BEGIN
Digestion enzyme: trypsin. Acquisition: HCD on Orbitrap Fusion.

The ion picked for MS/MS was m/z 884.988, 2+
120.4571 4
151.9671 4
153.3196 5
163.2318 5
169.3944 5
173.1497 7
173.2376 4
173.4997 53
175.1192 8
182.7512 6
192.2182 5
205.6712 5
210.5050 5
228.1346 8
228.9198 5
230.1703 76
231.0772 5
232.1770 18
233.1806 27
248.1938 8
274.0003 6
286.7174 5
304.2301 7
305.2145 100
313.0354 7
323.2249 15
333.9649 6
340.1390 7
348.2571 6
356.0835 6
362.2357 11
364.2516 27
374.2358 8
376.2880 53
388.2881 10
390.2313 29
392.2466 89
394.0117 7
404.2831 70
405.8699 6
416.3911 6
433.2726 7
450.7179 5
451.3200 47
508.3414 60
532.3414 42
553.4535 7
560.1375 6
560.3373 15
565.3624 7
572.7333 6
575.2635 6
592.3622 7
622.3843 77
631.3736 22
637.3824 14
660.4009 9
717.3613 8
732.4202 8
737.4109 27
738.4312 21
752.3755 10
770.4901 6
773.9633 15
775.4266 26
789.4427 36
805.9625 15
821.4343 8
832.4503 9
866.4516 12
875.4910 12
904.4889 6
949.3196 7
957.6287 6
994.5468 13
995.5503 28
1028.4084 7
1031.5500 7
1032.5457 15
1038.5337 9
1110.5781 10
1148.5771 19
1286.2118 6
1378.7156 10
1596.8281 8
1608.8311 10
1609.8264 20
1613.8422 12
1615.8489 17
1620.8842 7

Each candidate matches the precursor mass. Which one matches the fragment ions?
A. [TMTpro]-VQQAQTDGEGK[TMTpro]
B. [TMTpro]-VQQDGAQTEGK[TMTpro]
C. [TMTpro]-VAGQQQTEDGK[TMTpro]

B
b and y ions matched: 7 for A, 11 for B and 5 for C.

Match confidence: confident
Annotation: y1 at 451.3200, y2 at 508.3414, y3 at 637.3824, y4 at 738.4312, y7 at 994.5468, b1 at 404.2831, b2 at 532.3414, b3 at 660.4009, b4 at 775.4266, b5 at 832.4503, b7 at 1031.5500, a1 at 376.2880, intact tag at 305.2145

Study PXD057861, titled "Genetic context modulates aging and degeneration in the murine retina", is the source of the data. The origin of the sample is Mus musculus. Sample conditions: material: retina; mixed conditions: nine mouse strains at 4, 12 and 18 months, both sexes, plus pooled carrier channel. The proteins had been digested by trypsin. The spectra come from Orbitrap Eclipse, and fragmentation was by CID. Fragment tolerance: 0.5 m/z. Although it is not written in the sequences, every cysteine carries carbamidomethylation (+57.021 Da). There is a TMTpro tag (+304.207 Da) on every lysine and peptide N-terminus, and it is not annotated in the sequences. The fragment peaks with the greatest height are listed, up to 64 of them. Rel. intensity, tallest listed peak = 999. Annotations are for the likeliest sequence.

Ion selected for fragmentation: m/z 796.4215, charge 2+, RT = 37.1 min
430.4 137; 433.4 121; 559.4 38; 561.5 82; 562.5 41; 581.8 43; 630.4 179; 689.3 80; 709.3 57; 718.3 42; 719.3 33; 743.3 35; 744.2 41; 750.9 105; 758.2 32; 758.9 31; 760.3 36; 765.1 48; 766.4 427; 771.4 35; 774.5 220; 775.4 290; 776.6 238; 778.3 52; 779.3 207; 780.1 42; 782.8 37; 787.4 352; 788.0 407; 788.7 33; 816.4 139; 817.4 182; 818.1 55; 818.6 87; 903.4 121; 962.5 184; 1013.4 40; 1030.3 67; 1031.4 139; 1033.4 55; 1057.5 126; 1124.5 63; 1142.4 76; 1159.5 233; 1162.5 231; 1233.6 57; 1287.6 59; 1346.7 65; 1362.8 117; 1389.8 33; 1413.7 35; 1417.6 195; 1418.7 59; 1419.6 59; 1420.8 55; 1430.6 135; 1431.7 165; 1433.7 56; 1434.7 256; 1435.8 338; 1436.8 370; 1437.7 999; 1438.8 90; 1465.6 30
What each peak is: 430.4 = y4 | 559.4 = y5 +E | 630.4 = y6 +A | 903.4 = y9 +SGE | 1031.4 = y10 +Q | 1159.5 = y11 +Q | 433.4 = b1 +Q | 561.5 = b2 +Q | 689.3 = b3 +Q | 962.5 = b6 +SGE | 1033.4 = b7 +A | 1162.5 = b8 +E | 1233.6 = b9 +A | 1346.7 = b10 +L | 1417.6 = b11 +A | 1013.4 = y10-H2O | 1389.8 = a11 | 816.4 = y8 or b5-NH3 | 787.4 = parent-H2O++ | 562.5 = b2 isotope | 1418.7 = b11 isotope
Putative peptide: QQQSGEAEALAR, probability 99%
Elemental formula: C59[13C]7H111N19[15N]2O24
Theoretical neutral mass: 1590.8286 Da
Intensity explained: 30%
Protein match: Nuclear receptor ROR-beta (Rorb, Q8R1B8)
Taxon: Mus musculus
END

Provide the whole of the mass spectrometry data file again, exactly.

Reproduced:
Digestion enzyme: trypsin. Acquisition: HCD on Orbitrap Fusion.

The ion picked for MS/MS was m/z 884.988, 2+
120.4571 4
151.9671 4
153.3196 5
163.2318 5
169.3944 5
173.1497 7
173.2376 4
173.4997 53
175.1192 8
182.7512 6
192.2182 5
205.6712 5
210.5050 5
228.1346 8
228.9198 5
230.1703 76
231.0772 5
232.1770 18
233.1806 27
248.1938 8
274.0003 6
286.7174 5
304.2301 7
305.2145 100
313.0354 7
323.2249 15
333.9649 6
340.1390 7
348.2571 6
356.0835 6
362.2357 11
364.2516 27
374.2358 8
376.2880 53
388.2881 10
390.2313 29
392.2466 89
394.0117 7
404.2831 70
405.8699 6
416.3911 6
433.2726 7
450.7179 5
451.3200 47
508.3414 60
532.3414 42
553.4535 7
560.1375 6
560.3373 15
565.3624 7
572.7333 6
575.2635 6
592.3622 7
622.3843 77
631.3736 22
637.3824 14
660.4009 9
717.3613 8
732.4202 8
737.4109 27
738.4312 21
752.3755 10
770.4901 6
773.9633 15
775.4266 26
789.4427 36
805.9625 15
821.4343 8
832.4503 9
866.4516 12
875.4910 12
904.4889 6
949.3196 7
957.6287 6
994.5468 13
995.5503 28
1028.4084 7
1031.5500 7
1032.5457 15
1038.5337 9
1110.5781 10
1148.5771 19
1286.2118 6
1378.7156 10
1596.8281 8
1608.8311 10
1609.8264 20
1613.8422 12
1615.8489 17
1620.8842 7

Each candidate matches the precursor mass. Which one matches the fragment ions?
A. [TMTpro]-VQQAQTDGEGK[TMTpro]
B. [TMTpro]-VQQDGAQTEGK[TMTpro]
C. [TMTpro]-VAGQQQTEDGK[TMTpro]

B
b and y ions matched: 7 for A, 11 for B and 5 for C.

Match confidence: confident
Annotation: y1 at 451.3200, y2 at 508.3414, y3 at 637.3824, y4 at 738.4312, y7 at 994.5468, b1 at 404.2831, b2 at 532.3414, b3 at 660.4009, b4 at 775.4266, b5 at 832.4503, b7 at 1031.5500, a1 at 376.2880, intact tag at 305.2145

Study PXD057861, titled "Genetic context modulates aging and degeneration in the murine retina", is the source of the data. The origin of the sample is Mus musculus. Sample conditions: material: retina; mixed conditions: nine mouse strains at 4, 12 and 18 months, both sexes, plus pooled carrier channel. The proteins had been digested by trypsin. The spectra come from Orbitrap Eclipse, and fragmentation was by CID. Fragment tolerance: 0.5 m/z. Although it is not written in the sequences, every cysteine carries carbamidomethylation (+57.021 Da). There is a TMTpro tag (+304.207 Da) on every lysine and peptide N-terminus, and it is not annotated in the sequences. The fragment peaks with the greatest height are listed, up to 64 of them. Rel. intensity, tallest listed peak = 999. Annotations are for the likeliest sequence.

Ion selected for fragmentation: m/z 796.4215, charge 2+, RT = 37.1 min
430.4 137; 433.4 121; 559.4 38; 561.5 82; 562.5 41; 581.8 43; 630.4 179; 689.3 80; 709.3 57; 718.3 42; 719.3 33; 743.3 35; 744.2 41; 750.9 105; 758.2 32; 758.9 31; 760.3 36; 765.1 48; 766.4 427; 771.4 35; 774.5 220; 775.4 290; 776.6 238; 778.3 52; 779.3 207; 780.1 42; 782.8 37; 787.4 352; 788.0 407; 788.7 33; 816.4 139; 817.4 182; 818.1 55; 818.6 87; 903.4 121; 962.5 184; 1013.4 40; 1030.3 67; 1031.4 139; 1033.4 55; 1057.5 126; 1124.5 63; 1142.4 76; 1159.5 233; 1162.5 231; 1233.6 57; 1287.6 59; 1346.7 65; 1362.8 117; 1389.8 33; 1413.7 35; 1417.6 195; 1418.7 59; 1419.6 59; 1420.8 55; 1430.6 135; 1431.7 165; 1433.7 56; 1434.7 256; 1435.8 338; 1436.8 370; 1437.7 999; 1438.8 90; 1465.6 30
What each peak is: 430.4 = y4 | 559.4 = y5 +E | 630.4 = y6 +A | 903.4 = y9 +SGE | 1031.4 = y10 +Q | 1159.5 = y11 +Q | 433.4 = b1 +Q | 561.5 = b2 +Q | 689.3 = b3 +Q | 962.5 = b6 +SGE | 1033.4 = b7 +A | 1162.5 = b8 +E | 1233.6 = b9 +A | 1346.7 = b10 +L | 1417.6 = b11 +A | 1013.4 = y10-H2O | 1389.8 = a11 | 816.4 = y8 or b5-NH3 | 787.4 = parent-H2O++ | 562.5 = b2 isotope | 1418.7 = b11 isotope
Putative peptide: QQQSGEAEALAR, probability 99%
Elemental formula: C59[13C]7H111N19[15N]2O24
Theoretical neutral mass: 1590.8286 Da
Intensity explained: 30%
Protein match: Nuclear receptor ROR-beta (Rorb, Q8R1B8)
Taxon: Mus musculus